The Vanguard Target Retirement 2040 Fund (VFORX) is down 1.98% so far in 2018. This is my personal benchmark because I could invest all my retirement portfolio into one account or choose a number of index funds to diversify. I am doing the latter and this year I am slightly trailing the 2040 Target Date Fund.

Can I Beat the Stock Market?

I am actually not trying to “beat the market” with my retirement portfolio…I am trying to match it. I do have alternative indexes in my retirement portfolio to help possibly beat the market, e.g. Small Cap Value, REITs, International, and Emerging Markets. Through lots of reading and research on my part, I’ve found that a number of these assets classes “zig” when the market “zags”.

With that said, if I can beat the market I will absolutely take it (obviously)! In 2016 my retirement portfolio returned 13.01% versus 9.54% from the S&P 500. In addition to the S&P 500, I like to measure my portfolio performance against Target Date Retirement Funds. I specifically like to use the Vanguard Target Retirement 2040 Fund (VFORX) because that is what I used to invest in before I went to all index funds. But if I can’t beat the Vanguard 2040 fund, then why not simply invest in it (one fund) versus the 10+ mutual funds I am in now? Well in 2016 the Vanguard 2040 fund was up only 8.73%. So it under performed the market (S&P 500) by nearly 1%, and I personally beat it by nearly 5%. So that tells me I am on the right track with my well diversified portfolio.

And last year in 2017, my retirement portfolio returned 17.04% compared to 19.42% from the S&P 500. In 2017 the Vanguard 2040 (VFORX) fund was up 20.71%. So the Vanguard 2040 target date retirement fund not only beat me by more than 3%, but it also beat the market by more than 1%. That is definitely something worth watching for me. With that said, I am a long-term, buy-and-hold investor with the big picture in mind. So mini annual analyses like this won’t paralyze me and force me into a rash decision. In the last 10 years my retirement account has returned a 11.7% rate of return, whereas the 2040 target date fund has only returned 7.23% over the last 10 years.

Millennial Personal Finance Blog

My goal with this Millennial personal finance blog is to show all Millennial’s that you have the power to take control of your personal finances through self-education and self-development on money and finances, and by striving to become financially literate. That is what I have been doing for years now, focusing on becoming an expert in financial literacy, so I can one day become financially independent. I’m trying to prove to Millennial’s that we can all do this and thrive with money. We Millennial’s have the greatest resource on our side to become financially independent and build wealth…time! Save, invest, and let compound interest do the rest.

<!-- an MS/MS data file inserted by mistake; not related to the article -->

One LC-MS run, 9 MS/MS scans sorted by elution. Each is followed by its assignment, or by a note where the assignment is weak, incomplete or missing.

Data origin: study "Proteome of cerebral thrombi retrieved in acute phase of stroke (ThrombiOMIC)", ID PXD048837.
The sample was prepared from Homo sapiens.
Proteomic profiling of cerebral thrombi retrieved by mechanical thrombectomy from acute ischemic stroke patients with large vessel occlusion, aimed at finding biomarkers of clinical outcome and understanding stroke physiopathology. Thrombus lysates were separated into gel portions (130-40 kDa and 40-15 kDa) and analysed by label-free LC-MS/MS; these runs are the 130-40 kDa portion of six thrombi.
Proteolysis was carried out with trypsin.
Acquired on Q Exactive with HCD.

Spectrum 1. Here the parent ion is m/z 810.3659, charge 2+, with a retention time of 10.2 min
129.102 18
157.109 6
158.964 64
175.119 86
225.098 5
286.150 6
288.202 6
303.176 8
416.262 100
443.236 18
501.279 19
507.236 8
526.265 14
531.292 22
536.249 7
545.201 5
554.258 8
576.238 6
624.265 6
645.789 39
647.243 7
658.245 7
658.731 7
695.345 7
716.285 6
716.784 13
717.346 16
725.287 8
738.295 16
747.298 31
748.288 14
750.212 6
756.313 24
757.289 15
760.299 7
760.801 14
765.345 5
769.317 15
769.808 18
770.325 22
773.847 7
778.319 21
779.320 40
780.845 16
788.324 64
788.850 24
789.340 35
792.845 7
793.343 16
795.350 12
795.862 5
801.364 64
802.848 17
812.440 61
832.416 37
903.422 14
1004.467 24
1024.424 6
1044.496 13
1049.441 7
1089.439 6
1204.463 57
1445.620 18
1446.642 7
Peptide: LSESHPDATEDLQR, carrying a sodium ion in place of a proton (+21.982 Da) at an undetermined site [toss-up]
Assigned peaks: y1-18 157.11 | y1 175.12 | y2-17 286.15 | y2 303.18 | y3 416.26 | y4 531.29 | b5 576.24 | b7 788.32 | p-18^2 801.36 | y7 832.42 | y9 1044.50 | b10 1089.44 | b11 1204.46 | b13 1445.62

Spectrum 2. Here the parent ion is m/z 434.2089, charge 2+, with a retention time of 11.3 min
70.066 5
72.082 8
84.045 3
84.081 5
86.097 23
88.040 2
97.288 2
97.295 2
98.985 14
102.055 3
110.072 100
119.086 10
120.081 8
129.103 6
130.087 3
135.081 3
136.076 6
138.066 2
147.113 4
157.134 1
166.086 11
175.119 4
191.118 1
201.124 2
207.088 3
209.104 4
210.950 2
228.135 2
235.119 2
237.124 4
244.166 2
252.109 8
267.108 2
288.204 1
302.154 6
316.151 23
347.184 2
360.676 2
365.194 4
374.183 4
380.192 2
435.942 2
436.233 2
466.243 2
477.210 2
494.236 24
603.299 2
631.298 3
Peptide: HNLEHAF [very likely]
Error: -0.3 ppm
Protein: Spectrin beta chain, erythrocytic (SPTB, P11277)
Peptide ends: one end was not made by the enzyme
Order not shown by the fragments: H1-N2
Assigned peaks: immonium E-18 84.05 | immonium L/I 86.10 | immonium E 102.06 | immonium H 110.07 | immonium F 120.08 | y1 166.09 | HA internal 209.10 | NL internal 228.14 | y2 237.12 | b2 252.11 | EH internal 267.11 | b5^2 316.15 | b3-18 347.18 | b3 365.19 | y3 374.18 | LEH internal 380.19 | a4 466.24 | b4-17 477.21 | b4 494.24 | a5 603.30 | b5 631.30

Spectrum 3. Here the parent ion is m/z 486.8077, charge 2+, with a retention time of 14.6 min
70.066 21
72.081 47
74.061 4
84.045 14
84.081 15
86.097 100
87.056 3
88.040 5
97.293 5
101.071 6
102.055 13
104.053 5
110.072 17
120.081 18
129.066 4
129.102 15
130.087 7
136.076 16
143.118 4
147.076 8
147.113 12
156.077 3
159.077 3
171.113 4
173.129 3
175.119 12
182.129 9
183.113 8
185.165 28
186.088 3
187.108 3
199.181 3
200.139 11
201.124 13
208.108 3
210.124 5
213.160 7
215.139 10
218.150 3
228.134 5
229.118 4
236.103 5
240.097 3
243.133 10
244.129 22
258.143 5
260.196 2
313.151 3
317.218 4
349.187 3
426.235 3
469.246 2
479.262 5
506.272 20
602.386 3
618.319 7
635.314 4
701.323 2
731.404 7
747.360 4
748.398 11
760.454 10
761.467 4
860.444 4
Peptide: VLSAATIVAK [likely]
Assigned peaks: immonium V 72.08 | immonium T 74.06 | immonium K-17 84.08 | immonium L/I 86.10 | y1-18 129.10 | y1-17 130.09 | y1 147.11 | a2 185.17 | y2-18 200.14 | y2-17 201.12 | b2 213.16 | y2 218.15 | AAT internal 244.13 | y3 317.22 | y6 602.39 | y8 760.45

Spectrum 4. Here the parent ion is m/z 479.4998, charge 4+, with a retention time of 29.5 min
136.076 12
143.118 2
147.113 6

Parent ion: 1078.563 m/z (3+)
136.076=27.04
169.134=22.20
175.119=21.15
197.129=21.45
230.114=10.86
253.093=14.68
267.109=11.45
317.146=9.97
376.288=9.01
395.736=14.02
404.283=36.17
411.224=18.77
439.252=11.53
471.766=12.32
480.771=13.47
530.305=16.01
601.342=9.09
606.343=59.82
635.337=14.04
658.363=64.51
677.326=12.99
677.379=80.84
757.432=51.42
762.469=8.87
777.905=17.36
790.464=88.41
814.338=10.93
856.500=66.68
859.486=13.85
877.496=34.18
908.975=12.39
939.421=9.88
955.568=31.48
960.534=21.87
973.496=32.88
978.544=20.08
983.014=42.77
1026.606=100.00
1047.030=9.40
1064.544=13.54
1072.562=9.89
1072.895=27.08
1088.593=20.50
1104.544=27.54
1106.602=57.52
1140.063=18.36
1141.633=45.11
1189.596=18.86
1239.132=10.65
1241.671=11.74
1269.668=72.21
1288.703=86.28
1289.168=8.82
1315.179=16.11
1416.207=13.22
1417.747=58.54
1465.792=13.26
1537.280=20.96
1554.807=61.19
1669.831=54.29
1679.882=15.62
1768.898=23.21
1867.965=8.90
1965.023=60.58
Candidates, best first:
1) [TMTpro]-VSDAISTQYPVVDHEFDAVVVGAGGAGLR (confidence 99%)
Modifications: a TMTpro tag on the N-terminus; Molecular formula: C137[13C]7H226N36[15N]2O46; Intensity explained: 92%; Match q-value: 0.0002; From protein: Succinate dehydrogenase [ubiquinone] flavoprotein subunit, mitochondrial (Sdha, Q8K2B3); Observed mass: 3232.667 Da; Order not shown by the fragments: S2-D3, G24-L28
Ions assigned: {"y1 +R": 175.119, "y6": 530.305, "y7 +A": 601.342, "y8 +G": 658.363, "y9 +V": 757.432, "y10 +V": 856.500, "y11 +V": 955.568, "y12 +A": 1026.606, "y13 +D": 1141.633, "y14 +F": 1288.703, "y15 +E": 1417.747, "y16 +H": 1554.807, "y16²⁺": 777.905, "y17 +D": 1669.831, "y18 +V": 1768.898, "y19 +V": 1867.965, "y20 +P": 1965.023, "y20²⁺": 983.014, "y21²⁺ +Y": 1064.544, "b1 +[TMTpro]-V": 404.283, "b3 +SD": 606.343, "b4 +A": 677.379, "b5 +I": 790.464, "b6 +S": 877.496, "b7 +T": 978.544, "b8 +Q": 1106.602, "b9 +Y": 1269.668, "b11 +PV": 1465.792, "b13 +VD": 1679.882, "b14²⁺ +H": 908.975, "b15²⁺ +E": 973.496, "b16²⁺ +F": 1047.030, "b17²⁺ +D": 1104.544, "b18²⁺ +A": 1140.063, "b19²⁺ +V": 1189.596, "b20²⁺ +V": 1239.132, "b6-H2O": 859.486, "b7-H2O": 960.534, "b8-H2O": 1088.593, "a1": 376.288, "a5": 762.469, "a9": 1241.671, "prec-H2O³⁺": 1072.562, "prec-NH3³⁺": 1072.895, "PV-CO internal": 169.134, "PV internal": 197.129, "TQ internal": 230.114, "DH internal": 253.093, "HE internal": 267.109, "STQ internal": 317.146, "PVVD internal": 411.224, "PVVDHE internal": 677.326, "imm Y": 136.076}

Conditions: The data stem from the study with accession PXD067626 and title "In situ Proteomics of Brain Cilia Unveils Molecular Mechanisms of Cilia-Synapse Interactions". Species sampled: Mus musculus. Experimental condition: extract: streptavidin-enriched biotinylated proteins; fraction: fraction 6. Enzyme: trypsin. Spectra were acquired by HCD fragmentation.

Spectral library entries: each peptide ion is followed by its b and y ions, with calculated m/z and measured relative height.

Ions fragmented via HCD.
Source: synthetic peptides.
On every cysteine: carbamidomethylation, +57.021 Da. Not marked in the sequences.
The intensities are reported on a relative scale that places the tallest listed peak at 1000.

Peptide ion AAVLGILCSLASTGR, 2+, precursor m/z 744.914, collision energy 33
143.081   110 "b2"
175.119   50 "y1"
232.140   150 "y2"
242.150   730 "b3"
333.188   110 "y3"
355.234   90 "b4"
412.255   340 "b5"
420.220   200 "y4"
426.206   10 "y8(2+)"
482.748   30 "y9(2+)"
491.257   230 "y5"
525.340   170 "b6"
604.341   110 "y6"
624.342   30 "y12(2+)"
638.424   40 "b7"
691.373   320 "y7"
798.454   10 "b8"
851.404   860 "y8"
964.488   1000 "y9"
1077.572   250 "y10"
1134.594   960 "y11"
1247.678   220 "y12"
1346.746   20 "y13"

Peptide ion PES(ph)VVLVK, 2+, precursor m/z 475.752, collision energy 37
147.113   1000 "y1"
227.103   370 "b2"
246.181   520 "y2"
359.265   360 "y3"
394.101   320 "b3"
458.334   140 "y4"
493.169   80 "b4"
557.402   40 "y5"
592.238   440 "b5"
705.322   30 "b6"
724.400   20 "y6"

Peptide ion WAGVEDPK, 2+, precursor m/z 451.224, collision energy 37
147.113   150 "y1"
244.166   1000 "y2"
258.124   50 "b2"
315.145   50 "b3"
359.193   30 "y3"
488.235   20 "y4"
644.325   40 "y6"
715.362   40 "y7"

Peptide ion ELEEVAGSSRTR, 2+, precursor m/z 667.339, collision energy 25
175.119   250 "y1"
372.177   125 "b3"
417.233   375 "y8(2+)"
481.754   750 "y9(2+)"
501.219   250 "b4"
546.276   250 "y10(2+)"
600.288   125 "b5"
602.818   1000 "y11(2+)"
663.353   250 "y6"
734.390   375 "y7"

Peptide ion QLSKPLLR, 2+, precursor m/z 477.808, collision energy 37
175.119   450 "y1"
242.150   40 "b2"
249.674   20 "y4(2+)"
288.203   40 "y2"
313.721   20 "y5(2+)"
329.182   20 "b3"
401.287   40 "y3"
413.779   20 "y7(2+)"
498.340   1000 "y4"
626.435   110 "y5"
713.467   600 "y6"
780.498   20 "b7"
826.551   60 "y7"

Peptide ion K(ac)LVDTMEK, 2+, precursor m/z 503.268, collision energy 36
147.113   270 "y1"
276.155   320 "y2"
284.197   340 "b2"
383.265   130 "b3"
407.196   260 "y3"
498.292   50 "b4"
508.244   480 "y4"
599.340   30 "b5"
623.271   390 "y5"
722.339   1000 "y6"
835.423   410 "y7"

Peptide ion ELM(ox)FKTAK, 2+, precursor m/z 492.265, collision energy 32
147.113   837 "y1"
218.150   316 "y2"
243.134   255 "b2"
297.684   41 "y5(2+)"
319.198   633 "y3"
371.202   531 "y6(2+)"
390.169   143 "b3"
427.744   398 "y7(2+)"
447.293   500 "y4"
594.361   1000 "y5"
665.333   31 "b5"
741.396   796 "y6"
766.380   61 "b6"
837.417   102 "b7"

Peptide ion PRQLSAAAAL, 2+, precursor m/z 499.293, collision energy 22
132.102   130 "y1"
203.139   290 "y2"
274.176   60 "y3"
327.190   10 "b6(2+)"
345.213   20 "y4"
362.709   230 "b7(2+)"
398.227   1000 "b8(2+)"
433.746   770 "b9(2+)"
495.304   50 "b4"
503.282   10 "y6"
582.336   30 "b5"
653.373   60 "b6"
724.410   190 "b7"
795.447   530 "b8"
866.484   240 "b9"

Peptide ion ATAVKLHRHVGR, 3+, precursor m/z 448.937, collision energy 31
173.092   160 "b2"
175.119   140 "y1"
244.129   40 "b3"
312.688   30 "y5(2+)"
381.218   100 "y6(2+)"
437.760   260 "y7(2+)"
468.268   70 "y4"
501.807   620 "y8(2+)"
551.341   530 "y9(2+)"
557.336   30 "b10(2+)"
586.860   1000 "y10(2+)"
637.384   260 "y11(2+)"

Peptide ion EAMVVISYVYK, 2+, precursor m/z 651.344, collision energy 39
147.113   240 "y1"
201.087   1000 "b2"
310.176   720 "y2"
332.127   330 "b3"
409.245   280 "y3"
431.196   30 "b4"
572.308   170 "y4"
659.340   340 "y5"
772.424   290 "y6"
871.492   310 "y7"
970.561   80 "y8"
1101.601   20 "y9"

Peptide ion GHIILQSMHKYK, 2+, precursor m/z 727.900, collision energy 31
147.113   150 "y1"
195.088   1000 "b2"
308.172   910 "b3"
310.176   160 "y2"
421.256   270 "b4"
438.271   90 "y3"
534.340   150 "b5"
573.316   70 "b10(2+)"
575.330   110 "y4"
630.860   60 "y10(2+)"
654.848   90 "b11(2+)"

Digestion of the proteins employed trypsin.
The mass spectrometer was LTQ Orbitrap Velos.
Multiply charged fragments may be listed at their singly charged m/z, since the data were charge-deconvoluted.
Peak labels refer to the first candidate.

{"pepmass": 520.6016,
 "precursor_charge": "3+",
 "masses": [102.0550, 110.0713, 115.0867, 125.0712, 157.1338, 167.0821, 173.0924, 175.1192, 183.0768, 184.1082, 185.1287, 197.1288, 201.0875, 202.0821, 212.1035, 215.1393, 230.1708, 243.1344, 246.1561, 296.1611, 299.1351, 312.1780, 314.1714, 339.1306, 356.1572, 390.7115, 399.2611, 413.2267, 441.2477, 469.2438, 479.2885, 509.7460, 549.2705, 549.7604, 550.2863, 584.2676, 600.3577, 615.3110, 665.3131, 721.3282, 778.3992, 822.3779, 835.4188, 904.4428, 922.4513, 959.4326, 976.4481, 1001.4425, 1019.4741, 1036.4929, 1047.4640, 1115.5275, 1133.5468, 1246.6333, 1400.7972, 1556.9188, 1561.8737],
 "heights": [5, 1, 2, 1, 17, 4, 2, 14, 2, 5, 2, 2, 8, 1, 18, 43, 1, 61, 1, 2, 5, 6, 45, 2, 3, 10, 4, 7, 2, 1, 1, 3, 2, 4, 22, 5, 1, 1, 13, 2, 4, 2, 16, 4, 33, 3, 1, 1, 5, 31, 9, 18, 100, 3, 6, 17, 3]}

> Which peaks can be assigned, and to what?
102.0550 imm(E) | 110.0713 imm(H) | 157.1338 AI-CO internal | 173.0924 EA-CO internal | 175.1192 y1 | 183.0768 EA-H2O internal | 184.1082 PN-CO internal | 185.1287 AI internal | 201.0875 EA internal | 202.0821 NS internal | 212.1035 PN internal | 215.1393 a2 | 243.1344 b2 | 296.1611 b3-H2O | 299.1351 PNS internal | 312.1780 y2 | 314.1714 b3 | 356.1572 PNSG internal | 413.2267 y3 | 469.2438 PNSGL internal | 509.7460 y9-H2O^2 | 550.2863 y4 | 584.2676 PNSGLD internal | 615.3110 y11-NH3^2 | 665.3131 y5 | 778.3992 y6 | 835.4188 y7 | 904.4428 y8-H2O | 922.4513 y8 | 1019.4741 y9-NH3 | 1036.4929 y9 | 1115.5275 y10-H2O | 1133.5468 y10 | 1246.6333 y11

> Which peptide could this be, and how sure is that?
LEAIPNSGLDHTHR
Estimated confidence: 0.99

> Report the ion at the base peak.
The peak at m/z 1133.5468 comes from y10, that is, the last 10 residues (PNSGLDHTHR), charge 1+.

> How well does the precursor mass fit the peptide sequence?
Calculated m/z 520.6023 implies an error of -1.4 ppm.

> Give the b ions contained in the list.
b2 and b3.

Follow my blog as I highlight relevant personal finance and retirement topics pertaining to us Millennial’s. You can also join my journey as I track the true cost to raise a child these days. Most of my research shows that on average it costs $14,000 per year to raise a child, which equates to roughly $250,000 to raise a child from birth through high school (the cost of college is not included in this $250,000). I am trying to defy that price tag and show that a Millennial family can raise a child on well less than $250,000…or I will come to the sad realization that this number is dead on. Time will tell.




2018 Stock Market Forecast

2018 Stock Market Outlook

If you’re like me, or any investor for that matter, you are wondering just what the 2018 stock market outlook will be. As they say in the business, past performance is no guarantee of future gains. However, last year the total U.S. stock market was up over 21%. In 2016 the total U.S. stock market was up nearly 13%. So right now we are on a 9-year bull market ride, the longest in history.

But, just how long will that bullish ride continue? Will we make a solid decade-long bull market ride with positive returns in 2018? I am not a prognosticator, but I am certainly bullish on the idea of the 2018 stock market producing double-digit gains for a third year in a row. I do think it will be on the lower side, like 10-12% returns, but that is still tremendous.

With President Trump’s new corporate tax cuts and all the repatriating of corporate money, I think the U.S. stock market is in for another good year, if not two or three. If you don’t believe me, below are some helpful links of others within the financial industry and their 2018 stock market forecast.




2018 Stock Market Forecasts

CNN Money: Can the stock market bull keep raging in 2018?

Yet many bulls point out that there is still much to like about the U.S. right now. There is the potential for a boost to profits from lower corporate taxes. The job market and overall economy continues to hum along. Consumer spending remains resilient too.
CNN Money: Can the stock market bull keep raging in 2018?

 

MarketWatch: 18 predictions for 2018 on the stock market, FAANGs and bitcoin